Colonial Elementary School fifth-grader Lori Flannery will be recognized during Game 4 of the World Series this year for being one of the nation’s three highest-scoring players in the Pitch, Hit and Run Competition sponsored by Major League Baseball (MLB). 

The Competition is open to students between the ages of 7 and 14, and Lori competed first in Whitemarsh Township and then advanced to a regional competition that was held at Citizens Bank Park. In Philadelphia, she finished first in her age group and acquired one of the highest scores for being able to strike a target while pitching, hit a ball for the most distance, and run from first base to third base. Now, she’s preparing for a trip to a major city somewhere in the United States, depending on which two teams make it into the World Series. She’ll compete once again (this time on the national stage) and also be recognized before a national audience during Game 4.

“It’s going to be great,” she said. “Not a lot of kids get to do this.”

She’s hoping she may get to visit a city on the West Coast. In the meantime, though, she is doing all that she can to polish up on her skills. She practices every day in the backyard, with her dad coaching her. Workouts include tasks like hitting off a tee and doing push-ups to strengthen her muscles.

“You have to work hard to do this,” she said. “It’s not easy.”

Lori looks to athletes like Bryce Harper from the Philadelphia Phillies for inspiration. She wears a Harper-inspired headband every time she competes - it has never been washed and she doesn’t intend to clean it anytime soon.

“I’m going to wear it until it disintegrates,” she said.

Her mother, father, and brother will join her on the trip to the World Series and she said they are excited for what’s to come. Although she admits to feeling nervous about competing, Lori said she is able to get herself through the jitters once she gets on the field to play.

“I just push that aside and compete,” said Lori. “I want first (place).”

Teacher Dana Coia said it is apparent that Lori is an incredible athlete with confidence, drive and determination. In addition to those qualities, Miss Coia said Lori has a heart of gold.

“From the moment I met her, I was blown away by her kindness and respect for others. She is the child who will take a moment to ask how your day is going, comment on something a classmate is interested in, or lend a helping hand,” she said. “I have witnessed her genuine, kind-hearted nature in countless situations and it is truly admirable.”

Miss Coia and the rest of Lori’s classmates will be cheering her on.

“It has been incredible watching their enthusiasm and support for Lori,” said Miss Coia of her fifth-grade students. “They really respect her as both an athlete and a friend.”

Lori has been featured on Channel 6 Action News for her accomplishment, and during that interview, she shared that her ambition is to become a National Football League wide receiver. Even though she has always played softball, Lori said her true love is football and she is determined to find a way to break into the sport professionally.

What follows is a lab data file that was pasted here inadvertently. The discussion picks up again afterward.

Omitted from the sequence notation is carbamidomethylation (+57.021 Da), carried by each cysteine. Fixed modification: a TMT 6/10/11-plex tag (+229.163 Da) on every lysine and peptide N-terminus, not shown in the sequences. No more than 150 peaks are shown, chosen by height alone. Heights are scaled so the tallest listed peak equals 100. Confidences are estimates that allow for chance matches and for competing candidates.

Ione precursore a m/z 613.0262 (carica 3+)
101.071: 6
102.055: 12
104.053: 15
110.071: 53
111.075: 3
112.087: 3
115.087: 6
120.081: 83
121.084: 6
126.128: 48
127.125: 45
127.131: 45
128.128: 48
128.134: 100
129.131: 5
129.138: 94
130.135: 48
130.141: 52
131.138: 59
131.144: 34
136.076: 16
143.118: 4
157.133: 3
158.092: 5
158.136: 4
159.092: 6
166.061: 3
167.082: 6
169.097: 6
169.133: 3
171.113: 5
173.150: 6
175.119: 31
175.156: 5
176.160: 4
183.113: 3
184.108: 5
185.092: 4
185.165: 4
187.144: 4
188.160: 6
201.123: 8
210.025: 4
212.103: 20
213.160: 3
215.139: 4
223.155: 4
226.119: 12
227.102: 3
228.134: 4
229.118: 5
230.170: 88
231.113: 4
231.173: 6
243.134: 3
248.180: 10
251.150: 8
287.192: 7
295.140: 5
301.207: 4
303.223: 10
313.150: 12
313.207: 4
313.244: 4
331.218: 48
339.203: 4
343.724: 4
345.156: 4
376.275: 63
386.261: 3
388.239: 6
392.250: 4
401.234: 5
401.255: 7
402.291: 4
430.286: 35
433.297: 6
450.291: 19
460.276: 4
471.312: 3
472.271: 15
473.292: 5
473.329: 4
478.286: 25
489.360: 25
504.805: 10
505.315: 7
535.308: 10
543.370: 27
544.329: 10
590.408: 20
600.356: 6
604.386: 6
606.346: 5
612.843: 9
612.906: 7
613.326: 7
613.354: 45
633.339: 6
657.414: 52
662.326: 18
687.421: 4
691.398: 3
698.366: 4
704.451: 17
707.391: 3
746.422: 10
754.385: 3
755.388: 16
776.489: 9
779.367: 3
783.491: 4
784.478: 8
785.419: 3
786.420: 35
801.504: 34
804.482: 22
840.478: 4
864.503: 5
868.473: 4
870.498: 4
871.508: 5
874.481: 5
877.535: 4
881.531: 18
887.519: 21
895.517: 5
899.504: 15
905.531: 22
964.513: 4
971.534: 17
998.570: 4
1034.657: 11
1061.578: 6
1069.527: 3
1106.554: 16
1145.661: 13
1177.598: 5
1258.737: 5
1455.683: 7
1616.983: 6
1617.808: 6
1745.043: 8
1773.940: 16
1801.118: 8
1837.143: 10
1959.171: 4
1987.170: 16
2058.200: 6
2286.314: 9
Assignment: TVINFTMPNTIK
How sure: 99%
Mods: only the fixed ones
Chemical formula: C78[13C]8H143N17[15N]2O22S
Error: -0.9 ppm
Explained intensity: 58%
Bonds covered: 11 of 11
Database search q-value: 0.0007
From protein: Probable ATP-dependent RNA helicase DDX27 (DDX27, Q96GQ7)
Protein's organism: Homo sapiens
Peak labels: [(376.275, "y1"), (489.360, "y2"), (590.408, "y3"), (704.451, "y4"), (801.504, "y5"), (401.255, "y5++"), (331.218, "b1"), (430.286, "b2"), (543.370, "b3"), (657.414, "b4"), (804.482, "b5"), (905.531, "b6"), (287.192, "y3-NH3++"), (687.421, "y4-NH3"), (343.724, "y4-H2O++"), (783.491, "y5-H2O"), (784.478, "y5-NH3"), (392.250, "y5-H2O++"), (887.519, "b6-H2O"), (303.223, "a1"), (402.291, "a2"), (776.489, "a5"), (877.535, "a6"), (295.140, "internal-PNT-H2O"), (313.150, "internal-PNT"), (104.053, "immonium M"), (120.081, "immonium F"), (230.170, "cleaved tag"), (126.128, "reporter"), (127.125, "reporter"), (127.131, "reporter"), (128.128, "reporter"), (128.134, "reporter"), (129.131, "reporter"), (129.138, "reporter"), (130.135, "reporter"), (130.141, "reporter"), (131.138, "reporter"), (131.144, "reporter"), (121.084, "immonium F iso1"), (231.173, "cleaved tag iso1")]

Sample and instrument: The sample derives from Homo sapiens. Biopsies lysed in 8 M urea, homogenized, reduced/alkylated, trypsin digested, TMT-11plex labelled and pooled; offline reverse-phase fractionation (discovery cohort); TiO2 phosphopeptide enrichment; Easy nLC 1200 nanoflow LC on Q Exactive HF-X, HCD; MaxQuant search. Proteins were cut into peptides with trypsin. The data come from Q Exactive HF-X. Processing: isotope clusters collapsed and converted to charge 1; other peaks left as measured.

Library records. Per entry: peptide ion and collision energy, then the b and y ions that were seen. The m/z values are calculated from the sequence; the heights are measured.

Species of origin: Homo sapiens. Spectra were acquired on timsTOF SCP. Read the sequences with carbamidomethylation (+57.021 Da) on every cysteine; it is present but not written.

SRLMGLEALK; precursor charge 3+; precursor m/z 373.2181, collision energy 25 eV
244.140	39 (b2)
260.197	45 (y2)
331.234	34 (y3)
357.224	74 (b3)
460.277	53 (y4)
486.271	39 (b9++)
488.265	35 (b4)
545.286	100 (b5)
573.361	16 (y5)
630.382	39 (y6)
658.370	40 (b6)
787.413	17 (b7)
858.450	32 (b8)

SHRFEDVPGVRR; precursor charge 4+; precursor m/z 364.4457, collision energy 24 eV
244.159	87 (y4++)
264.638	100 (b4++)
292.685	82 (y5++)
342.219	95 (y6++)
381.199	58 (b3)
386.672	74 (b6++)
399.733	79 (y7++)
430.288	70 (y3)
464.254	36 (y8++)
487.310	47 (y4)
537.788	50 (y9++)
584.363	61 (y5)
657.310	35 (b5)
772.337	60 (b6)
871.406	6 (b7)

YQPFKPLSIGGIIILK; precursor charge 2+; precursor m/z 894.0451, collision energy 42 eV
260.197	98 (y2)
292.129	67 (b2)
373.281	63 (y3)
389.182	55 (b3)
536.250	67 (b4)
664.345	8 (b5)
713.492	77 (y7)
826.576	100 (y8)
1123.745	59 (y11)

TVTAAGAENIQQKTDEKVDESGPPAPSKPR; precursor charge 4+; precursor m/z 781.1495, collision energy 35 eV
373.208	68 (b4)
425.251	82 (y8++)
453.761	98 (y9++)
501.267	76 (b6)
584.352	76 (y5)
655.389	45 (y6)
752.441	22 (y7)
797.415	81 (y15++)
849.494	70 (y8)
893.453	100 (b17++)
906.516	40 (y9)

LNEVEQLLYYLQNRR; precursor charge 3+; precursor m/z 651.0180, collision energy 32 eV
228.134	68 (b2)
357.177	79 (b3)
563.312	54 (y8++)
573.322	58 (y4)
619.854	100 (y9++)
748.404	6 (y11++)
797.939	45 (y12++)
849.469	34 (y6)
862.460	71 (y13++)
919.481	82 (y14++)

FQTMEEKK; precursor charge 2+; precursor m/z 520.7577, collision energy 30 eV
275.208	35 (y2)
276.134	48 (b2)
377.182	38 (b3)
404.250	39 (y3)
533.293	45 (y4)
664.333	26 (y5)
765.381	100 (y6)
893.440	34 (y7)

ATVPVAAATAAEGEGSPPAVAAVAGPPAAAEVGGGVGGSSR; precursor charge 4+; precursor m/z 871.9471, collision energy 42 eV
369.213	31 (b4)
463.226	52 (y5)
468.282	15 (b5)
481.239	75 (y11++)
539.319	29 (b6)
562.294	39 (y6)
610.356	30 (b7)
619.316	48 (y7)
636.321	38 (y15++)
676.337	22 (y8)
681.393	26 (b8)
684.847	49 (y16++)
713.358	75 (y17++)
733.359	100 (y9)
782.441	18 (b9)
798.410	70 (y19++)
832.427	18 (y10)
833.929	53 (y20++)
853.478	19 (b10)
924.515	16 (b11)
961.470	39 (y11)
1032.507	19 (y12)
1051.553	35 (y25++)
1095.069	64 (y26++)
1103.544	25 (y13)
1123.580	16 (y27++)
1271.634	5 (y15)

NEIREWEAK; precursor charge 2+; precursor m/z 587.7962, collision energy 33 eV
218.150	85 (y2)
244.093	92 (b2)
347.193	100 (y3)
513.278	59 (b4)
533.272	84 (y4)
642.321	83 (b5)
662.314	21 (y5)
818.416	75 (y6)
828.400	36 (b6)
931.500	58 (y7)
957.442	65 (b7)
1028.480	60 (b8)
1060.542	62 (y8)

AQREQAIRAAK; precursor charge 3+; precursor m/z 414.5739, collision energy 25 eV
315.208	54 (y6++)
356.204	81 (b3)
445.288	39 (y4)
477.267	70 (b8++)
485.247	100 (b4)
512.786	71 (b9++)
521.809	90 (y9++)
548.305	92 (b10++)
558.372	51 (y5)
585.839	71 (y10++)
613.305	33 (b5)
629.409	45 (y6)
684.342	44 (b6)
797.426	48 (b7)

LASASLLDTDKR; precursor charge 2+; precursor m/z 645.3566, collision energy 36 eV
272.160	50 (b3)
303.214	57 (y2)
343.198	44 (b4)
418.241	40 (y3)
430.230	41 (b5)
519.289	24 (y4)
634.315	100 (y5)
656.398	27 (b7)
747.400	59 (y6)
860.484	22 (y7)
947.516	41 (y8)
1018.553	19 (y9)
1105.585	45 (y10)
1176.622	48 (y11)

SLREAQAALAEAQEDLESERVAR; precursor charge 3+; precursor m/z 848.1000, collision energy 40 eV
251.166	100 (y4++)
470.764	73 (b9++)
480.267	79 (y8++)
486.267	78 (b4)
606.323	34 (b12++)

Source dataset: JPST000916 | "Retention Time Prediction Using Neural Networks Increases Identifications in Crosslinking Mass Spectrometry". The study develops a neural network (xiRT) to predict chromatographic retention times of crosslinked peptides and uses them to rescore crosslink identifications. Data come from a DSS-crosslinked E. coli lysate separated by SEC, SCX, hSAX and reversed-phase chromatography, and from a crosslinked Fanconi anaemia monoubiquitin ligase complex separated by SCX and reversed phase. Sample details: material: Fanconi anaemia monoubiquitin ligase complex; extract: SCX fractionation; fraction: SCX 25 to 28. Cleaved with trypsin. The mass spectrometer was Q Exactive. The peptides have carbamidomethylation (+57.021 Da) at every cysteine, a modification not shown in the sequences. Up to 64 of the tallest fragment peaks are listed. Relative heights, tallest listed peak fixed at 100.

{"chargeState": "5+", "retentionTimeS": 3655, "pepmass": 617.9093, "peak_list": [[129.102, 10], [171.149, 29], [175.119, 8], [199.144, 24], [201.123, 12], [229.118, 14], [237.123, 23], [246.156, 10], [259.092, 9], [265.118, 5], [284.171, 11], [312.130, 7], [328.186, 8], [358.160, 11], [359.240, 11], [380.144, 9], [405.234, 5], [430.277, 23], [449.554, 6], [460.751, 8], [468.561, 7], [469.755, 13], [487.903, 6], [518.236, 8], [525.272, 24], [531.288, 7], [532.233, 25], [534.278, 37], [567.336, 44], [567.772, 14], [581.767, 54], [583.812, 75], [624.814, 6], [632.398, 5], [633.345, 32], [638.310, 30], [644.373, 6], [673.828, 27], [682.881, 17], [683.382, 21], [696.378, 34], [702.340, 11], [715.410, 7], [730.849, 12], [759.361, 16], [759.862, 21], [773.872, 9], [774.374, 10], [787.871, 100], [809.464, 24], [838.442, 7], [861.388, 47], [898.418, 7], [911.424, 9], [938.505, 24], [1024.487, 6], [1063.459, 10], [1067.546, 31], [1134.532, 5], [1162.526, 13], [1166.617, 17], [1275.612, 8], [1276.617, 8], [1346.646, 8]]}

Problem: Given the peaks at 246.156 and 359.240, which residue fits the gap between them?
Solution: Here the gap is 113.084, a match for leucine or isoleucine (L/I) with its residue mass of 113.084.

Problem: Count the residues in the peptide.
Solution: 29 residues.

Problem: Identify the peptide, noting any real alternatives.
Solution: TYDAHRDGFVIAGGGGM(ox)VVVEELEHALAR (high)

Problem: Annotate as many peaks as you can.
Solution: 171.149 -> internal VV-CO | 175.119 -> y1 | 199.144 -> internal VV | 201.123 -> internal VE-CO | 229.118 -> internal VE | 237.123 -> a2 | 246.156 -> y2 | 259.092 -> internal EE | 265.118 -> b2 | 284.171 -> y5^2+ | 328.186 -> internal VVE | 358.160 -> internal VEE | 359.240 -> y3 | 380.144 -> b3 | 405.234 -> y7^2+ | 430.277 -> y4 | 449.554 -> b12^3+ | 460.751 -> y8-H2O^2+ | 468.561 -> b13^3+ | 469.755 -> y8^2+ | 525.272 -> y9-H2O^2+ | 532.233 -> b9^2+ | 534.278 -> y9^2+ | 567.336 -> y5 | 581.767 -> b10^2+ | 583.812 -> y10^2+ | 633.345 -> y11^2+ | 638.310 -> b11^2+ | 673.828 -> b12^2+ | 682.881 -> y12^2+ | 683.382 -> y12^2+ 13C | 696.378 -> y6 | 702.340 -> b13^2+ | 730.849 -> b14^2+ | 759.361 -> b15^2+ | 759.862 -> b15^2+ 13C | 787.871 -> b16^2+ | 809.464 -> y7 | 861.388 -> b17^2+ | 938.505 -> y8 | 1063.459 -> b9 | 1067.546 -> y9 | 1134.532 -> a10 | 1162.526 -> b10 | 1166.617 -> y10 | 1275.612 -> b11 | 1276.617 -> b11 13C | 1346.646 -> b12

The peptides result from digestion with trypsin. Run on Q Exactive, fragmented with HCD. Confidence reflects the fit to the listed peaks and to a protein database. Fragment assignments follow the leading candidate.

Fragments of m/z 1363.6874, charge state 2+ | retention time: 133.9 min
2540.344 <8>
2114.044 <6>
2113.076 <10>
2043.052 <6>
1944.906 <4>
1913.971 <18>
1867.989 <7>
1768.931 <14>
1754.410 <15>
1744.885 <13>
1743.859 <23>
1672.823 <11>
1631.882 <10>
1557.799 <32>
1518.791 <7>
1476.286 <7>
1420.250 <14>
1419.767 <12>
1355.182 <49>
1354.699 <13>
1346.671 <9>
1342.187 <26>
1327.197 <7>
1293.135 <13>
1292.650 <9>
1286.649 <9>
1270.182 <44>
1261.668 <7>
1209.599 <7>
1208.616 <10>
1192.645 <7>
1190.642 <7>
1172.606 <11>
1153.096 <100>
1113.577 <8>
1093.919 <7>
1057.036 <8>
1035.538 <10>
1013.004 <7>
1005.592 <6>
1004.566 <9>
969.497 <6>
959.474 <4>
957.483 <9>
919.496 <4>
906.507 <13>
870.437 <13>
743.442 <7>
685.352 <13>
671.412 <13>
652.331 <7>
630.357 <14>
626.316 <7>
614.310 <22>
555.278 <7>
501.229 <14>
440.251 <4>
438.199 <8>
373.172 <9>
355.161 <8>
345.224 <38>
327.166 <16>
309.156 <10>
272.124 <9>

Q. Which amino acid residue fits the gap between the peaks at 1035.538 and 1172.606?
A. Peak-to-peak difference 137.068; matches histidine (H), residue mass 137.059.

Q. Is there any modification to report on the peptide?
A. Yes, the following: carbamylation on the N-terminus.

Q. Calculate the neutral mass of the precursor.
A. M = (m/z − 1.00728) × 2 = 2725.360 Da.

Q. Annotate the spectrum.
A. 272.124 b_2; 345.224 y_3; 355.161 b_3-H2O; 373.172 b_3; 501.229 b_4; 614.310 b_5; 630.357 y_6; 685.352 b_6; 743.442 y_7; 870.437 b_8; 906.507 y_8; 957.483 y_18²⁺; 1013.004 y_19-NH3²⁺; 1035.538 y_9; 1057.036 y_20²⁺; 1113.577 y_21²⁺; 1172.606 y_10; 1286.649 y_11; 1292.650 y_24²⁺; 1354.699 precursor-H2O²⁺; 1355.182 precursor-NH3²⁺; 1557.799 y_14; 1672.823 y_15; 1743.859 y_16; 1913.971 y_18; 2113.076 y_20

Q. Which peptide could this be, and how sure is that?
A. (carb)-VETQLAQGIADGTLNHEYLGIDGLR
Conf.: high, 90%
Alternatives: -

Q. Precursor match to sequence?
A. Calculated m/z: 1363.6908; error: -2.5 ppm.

“I want to play football because I know women aren’t allowed, which I think is the worst,” she said. 

At the young age of 11, Lori seems to already know what she needs to do in order to achieve her goals.

“You have to work hard for it,” she said.

Part 2 of Lori's story follows below:

Colonial Elementary School’s Lori Flannery has finished second in the country in her age group following her appearance in the MLB’s Pitch, Hit and Run competition held in Atlanta this past weekend as part of World Series festivities.

Not many fifth-graders can boast an accomplishment like that. Lori was one of three students across the country in her age range who qualified to participate in the Major League Baseball contest, which is open to students between the ages of 7 and 14. Lori made her way through several rounds of competition to make it to the national stage. As a competitor, she was invited to attend Game 4 of the World Series, which featured the Houston Astros and the Atlanta Braves. Her image was projected on the Jumbotron during the second inning of the Oct. 30th game for thousands of spectators to see. 

On Nov. 1, she put all of her hard work and practice to the test. During the competition, she nailed the pitch and run portions, according to her mother, Wendy Flannery. However, she struggled a bit with the hitting portion, even though this is an area in which she typically excels. Most of her hits were below 50 feet instead of the 100-plus feet she usually achieves. 

While she had her heart set on coming back with a first-place trophy, Lori is learning from the experience with the help of her family and friends, who are proud of her finish regardless of the place.

“We talked a lot about how being first place is so easy and the emotions behind that are so much fun. But being runner-up is a lot more challenging emotionally,” said Mrs. Flannery. “Still, she brought the trophy to school to show her teachers and friends and is holding her head high.”

It has been a whirlwind of an October for Lori. Since Channel 6 ABC featured her on a sports segment, she has been honored by Whitemarsh Township and the police and fire departments even held a parade for her. It will be exciting to see what Lori does next, as one of her goals is to become the first female wide receiver in the National Football League.

“I want to succeed,” she said. “I love football.”